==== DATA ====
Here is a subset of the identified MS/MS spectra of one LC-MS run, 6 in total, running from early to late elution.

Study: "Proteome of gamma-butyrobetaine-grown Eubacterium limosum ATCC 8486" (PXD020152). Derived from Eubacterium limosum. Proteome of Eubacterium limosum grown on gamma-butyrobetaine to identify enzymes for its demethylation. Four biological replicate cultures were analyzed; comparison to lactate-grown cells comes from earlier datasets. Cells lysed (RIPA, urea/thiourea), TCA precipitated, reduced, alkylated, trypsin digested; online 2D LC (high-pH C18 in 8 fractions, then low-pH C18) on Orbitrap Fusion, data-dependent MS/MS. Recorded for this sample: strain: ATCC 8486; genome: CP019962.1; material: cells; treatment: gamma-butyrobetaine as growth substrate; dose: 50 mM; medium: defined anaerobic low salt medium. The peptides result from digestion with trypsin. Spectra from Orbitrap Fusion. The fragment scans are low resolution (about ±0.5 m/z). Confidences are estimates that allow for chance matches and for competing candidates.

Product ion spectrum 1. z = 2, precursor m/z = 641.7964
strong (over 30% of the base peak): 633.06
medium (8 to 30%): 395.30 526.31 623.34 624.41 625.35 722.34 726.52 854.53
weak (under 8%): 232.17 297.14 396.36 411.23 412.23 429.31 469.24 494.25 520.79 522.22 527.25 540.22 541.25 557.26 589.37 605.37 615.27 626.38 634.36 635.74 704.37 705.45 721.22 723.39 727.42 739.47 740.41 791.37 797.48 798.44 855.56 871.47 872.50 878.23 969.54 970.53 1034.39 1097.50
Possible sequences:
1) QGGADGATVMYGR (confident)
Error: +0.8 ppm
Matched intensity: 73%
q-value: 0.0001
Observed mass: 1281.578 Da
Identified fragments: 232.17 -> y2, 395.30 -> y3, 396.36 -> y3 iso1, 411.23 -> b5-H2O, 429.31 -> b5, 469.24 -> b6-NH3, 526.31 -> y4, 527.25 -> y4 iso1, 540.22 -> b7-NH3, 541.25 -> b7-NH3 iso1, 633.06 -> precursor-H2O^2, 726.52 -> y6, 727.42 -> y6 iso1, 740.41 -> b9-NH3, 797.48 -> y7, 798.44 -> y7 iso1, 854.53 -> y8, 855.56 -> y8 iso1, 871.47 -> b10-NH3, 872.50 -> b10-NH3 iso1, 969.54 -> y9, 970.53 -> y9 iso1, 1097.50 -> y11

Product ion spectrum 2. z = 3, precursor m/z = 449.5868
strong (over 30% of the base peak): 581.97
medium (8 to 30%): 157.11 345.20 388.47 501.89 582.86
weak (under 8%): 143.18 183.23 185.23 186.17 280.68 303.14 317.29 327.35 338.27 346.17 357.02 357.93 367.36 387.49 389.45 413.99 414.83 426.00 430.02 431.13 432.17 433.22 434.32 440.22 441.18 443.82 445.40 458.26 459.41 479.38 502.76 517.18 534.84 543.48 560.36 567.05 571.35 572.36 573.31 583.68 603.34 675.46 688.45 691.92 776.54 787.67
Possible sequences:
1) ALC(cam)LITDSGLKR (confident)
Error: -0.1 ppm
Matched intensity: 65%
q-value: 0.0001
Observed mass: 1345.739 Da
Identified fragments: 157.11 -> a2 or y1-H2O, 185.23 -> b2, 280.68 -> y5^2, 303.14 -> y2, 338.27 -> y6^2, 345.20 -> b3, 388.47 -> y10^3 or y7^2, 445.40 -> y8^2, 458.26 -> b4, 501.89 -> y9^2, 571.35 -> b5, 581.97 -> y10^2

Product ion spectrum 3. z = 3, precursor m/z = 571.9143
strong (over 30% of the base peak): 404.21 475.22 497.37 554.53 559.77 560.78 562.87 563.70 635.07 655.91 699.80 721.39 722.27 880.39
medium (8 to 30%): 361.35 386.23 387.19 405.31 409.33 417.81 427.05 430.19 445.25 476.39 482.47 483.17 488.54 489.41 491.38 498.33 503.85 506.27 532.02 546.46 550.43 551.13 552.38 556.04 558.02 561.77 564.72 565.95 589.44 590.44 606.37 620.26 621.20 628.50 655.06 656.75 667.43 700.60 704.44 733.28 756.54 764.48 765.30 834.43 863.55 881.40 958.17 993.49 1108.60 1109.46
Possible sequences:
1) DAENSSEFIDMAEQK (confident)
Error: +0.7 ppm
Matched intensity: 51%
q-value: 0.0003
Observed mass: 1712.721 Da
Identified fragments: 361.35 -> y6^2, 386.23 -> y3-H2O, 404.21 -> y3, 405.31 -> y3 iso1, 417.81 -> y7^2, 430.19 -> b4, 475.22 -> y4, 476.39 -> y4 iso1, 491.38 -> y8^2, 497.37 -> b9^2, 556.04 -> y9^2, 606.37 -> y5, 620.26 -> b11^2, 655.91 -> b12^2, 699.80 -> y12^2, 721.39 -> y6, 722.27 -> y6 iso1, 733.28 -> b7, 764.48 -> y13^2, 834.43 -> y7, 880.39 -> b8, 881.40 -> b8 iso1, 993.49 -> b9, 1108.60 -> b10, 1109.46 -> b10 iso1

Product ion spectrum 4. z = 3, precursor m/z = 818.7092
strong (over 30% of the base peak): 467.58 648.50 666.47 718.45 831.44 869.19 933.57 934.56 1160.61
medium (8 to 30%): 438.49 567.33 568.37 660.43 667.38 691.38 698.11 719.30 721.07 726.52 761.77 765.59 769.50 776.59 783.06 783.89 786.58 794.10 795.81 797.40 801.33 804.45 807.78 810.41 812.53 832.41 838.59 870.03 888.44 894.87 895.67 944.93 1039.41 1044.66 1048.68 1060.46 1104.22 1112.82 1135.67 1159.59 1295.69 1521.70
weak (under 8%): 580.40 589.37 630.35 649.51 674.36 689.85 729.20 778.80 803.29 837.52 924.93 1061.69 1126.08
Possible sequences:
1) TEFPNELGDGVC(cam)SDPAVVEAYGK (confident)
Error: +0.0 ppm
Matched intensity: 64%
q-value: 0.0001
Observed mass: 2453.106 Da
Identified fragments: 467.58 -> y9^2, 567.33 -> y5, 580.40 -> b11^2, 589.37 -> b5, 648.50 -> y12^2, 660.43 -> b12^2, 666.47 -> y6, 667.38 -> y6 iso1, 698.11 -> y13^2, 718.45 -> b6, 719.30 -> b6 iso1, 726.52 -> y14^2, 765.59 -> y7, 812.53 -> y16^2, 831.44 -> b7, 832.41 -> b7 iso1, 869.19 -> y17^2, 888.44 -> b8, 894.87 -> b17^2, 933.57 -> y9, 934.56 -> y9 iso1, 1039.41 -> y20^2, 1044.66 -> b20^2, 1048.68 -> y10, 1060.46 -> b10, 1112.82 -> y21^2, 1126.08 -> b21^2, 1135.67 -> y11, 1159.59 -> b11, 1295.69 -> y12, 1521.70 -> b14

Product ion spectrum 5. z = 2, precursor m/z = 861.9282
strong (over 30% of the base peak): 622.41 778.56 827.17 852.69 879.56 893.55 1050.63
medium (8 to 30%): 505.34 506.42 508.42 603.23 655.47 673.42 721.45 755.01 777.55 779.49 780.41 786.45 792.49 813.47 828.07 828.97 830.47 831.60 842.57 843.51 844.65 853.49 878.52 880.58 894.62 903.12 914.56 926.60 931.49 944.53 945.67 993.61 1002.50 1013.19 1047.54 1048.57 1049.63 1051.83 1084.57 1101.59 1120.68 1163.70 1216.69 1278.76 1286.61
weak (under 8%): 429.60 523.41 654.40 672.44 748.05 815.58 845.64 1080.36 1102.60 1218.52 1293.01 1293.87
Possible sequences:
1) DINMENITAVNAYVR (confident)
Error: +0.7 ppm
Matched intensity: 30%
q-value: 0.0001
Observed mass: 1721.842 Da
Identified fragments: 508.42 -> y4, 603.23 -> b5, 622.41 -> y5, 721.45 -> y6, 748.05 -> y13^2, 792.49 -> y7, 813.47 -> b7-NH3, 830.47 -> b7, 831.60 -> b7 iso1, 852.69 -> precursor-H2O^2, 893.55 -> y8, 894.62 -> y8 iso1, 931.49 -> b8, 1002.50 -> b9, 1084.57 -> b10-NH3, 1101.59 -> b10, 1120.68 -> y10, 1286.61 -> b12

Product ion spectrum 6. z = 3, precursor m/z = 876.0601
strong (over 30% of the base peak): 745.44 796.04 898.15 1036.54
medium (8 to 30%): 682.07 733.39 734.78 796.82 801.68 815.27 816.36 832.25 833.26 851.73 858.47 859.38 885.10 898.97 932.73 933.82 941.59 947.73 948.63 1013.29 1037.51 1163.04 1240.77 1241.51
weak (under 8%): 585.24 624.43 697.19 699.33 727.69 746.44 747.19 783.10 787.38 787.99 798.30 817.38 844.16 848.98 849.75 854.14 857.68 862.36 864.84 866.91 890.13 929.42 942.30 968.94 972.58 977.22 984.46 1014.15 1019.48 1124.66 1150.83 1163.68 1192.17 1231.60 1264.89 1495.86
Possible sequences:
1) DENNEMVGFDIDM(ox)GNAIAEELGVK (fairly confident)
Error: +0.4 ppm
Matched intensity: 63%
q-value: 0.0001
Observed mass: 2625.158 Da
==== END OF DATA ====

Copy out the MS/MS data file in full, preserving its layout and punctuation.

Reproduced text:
Here is a subset of the identified MS/MS spectra of one LC-MS run, 6 in total, running from early to late elution.

Study: "Proteome of gamma-butyrobetaine-grown Eubacterium limosum ATCC 8486" (PXD020152). Derived from Eubacterium limosum. Proteome of Eubacterium limosum grown on gamma-butyrobetaine to identify enzymes for its demethylation. Four biological replicate cultures were analyzed; comparison to lactate-grown cells comes from earlier datasets. Cells lysed (RIPA, urea/thiourea), TCA precipitated, reduced, alkylated, trypsin digested; online 2D LC (high-pH C18 in 8 fractions, then low-pH C18) on Orbitrap Fusion, data-dependent MS/MS. Recorded for this sample: strain: ATCC 8486; genome: CP019962.1; material: cells; treatment: gamma-butyrobetaine as growth substrate; dose: 50 mM; medium: defined anaerobic low salt medium. The peptides result from digestion with trypsin. Spectra from Orbitrap Fusion. The fragment scans are low resolution (about ±0.5 m/z). Confidences are estimates that allow for chance matches and for competing candidates.

Product ion spectrum 1. z = 2, precursor m/z = 641.7964
strong (over 30% of the base peak): 633.06
medium (8 to 30%): 395.30 526.31 623.34 624.41 625.35 722.34 726.52 854.53
weak (under 8%): 232.17 297.14 396.36 411.23 412.23 429.31 469.24 494.25 520.79 522.22 527.25 540.22 541.25 557.26 589.37 605.37 615.27 626.38 634.36 635.74 704.37 705.45 721.22 723.39 727.42 739.47 740.41 791.37 797.48 798.44 855.56 871.47 872.50 878.23 969.54 970.53 1034.39 1097.50
Possible sequences:
1) QGGADGATVMYGR (confident)
Error: +0.8 ppm
Matched intensity: 73%
q-value: 0.0001
Observed mass: 1281.578 Da
Identified fragments: 232.17 -> y2, 395.30 -> y3, 396.36 -> y3 iso1, 411.23 -> b5-H2O, 429.31 -> b5, 469.24 -> b6-NH3, 526.31 -> y4, 527.25 -> y4 iso1, 540.22 -> b7-NH3, 541.25 -> b7-NH3 iso1, 633.06 -> precursor-H2O^2, 726.52 -> y6, 727.42 -> y6 iso1, 740.41 -> b9-NH3, 797.48 -> y7, 798.44 -> y7 iso1, 854.53 -> y8, 855.56 -> y8 iso1, 871.47 -> b10-NH3, 872.50 -> b10-NH3 iso1, 969.54 -> y9, 970.53 -> y9 iso1, 1097.50 -> y11

Product ion spectrum 2. z = 3, precursor m/z = 449.5868
strong (over 30% of the base peak): 581.97
medium (8 to 30%): 157.11 345.20 388.47 501.89 582.86
weak (under 8%): 143.18 183.23 185.23 186.17 280.68 303.14 317.29 327.35 338.27 346.17 357.02 357.93 367.36 387.49 389.45 413.99 414.83 426.00 430.02 431.13 432.17 433.22 434.32 440.22 441.18 443.82 445.40 458.26 459.41 479.38 502.76 517.18 534.84 543.48 560.36 567.05 571.35 572.36 573.31 583.68 603.34 675.46 688.45 691.92 776.54 787.67
Possible sequences:
1) ALC(cam)LITDSGLKR (confident)
Error: -0.1 ppm
Matched intensity: 65%
q-value: 0.0001
Observed mass: 1345.739 Da
Identified fragments: 157.11 -> a2 or y1-H2O, 185.23 -> b2, 280.68 -> y5^2, 303.14 -> y2, 338.27 -> y6^2, 345.20 -> b3, 388.47 -> y10^3 or y7^2, 445.40 -> y8^2, 458.26 -> b4, 501.89 -> y9^2, 571.35 -> b5, 581.97 -> y10^2

Product ion spectrum 3. z = 3, precursor m/z = 571.9143
strong (over 30% of the base peak): 404.21 475.22 497.37 554.53 559.77 560.78 562.87 563.70 635.07 655.91 699.80 721.39 722.27 880.39
medium (8 to 30%): 361.35 386.23 387.19 405.31 409.33 417.81 427.05 430.19 445.25 476.39 482.47 483.17 488.54 489.41 491.38 498.33 503.85 506.27 532.02 546.46 550.43 551.13 552.38 556.04 558.02 561.77 564.72 565.95 589.44 590.44 606.37 620.26 621.20 628.50 655.06 656.75 667.43 700.60 704.44 733.28 756.54 764.48 765.30 834.43 863.55 881.40 958.17 993.49 1108.60 1109.46
Possible sequences:
1) DAENSSEFIDMAEQK (confident)
Error: +0.7 ppm
Matched intensity: 51%
q-value: 0.0003
Observed mass: 1712.721 Da
Identified fragments: 361.35 -> y6^2, 386.23 -> y3-H2O, 404.21 -> y3, 405.31 -> y3 iso1, 417.81 -> y7^2, 430.19 -> b4, 475.22 -> y4, 476.39 -> y4 iso1, 491.38 -> y8^2, 497.37 -> b9^2, 556.04 -> y9^2, 606.37 -> y5, 620.26 -> b11^2, 655.91 -> b12^2, 699.80 -> y12^2, 721.39 -> y6, 722.27 -> y6 iso1, 733.28 -> b7, 764.48 -> y13^2, 834.43 -> y7, 880.39 -> b8, 881.40 -> b8 iso1, 993.49 -> b9, 1108.60 -> b10, 1109.46 -> b10 iso1

Product ion spectrum 4. z = 3, precursor m/z = 818.7092
strong (over 30% of the base peak): 467.58 648.50 666.47 718.45 831.44 869.19 933.57 934.56 1160.61
medium (8 to 30%): 438.49 567.33 568.37 660.43 667.38 691.38 698.11 719.30 721.07 726.52 761.77 765.59 769.50 776.59 783.06 783.89 786.58 794.10 795.81 797.40 801.33 804.45 807.78 810.41 812.53 832.41 838.59 870.03 888.44 894.87 895.67 944.93 1039.41 1044.66 1048.68 1060.46 1104.22 1112.82 1135.67 1159.59 1295.69 1521.70
weak (under 8%): 580.40 589.37 630.35 649.51 674.36 689.85 729.20 778.80 803.29 837.52 924.93 1061.69 1126.08
Possible sequences:
1) TEFPNELGDGVC(cam)SDPAVVEAYGK (confident)
Error: +0.0 ppm
Matched intensity: 64%
q-value: 0.0001
Observed mass: 2453.106 Da
Identified fragments: 467.58 -> y9^2, 567.33 -> y5, 580.40 -> b11^2, 589.37 -> b5, 648.50 -> y12^2, 660.43 -> b12^2, 666.47 -> y6, 667.38 -> y6 iso1, 698.11 -> y13^2, 718.45 -> b6, 719.30 -> b6 iso1, 726.52 -> y14^2, 765.59 -> y7, 812.53 -> y16^2, 831.44 -> b7, 832.41 -> b7 iso1, 869.19 -> y17^2, 888.44 -> b8, 894.87 -> b17^2, 933.57 -> y9, 934.56 -> y9 iso1, 1039.41 -> y20^2, 1044.66 -> b20^2, 1048.68 -> y10, 1060.46 -> b10, 1112.82 -> y21^2, 1126.08 -> b21^2, 1135.67 -> y11, 1159.59 -> b11, 1295.69 -> y12, 1521.70 -> b14

Product ion spectrum 5. z = 2, precursor m/z = 861.9282
strong (over 30% of the base peak): 622.41 778.56 827.17 852.69 879.56 893.55 1050.63
medium (8 to 30%): 505.34 506.42 508.42 603.23 655.47 673.42 721.45 755.01 777.55 779.49 780.41 786.45 792.49 813.47 828.07 828.97 830.47 831.60 842.57 843.51 844.65 853.49 878.52 880.58 894.62 903.12 914.56 926.60 931.49 944.53 945.67 993.61 1002.50 1013.19 1047.54 1048.57 1049.63 1051.83 1084.57 1101.59 1120.68 1163.70 1216.69 1278.76 1286.61
weak (under 8%): 429.60 523.41 654.40 672.44 748.05 815.58 845.64 1080.36 1102.60 1218.52 1293.01 1293.87
Possible sequences:
1) DINMENITAVNAYVR (confident)
Error: +0.7 ppm
Matched intensity: 30%
q-value: 0.0001
Observed mass: 1721.842 Da
Identified fragments: 508.42 -> y4, 603.23 -> b5, 622.41 -> y5, 721.45 -> y6, 748.05 -> y13^2, 792.49 -> y7, 813.47 -> b7-NH3, 830.47 -> b7, 831.60 -> b7 iso1, 852.69 -> precursor-H2O^2, 893.55 -> y8, 894.62 -> y8 iso1, 931.49 -> b8, 1002.50 -> b9, 1084.57 -> b10-NH3, 1101.59 -> b10, 1120.68 -> y10, 1286.61 -> b12

Product ion spectrum 6. z = 3, precursor m/z = 876.0601
strong (over 30% of the base peak): 745.44 796.04 898.15 1036.54
medium (8 to 30%): 682.07 733.39 734.78 796.82 801.68 815.27 816.36 832.25 833.26 851.73 858.47 859.38 885.10 898.97 932.73 933.82 941.59 947.73 948.63 1013.29 1037.51 1163.04 1240.77 1241.51
weak (under 8%): 585.24 624.43 697.19 699.33 727.69 746.44 747.19 783.10 787.38 787.99 798.30 817.38 844.16 848.98 849.75 854.14 857.68 862.36 864.84 866.91 890.13 929.42 942.30 968.94 972.58 977.22 984.46 1014.15 1019.48 1124.66 1150.83 1163.68 1192.17 1231.60 1264.89 1495.86
Possible sequences:
1) DENNEMVGFDIDM(ox)GNAIAEELGVK (fairly confident)
Error: +0.4 ppm
Matched intensity: 63%
q-value: 0.0001
Observed mass: 2625.158 Da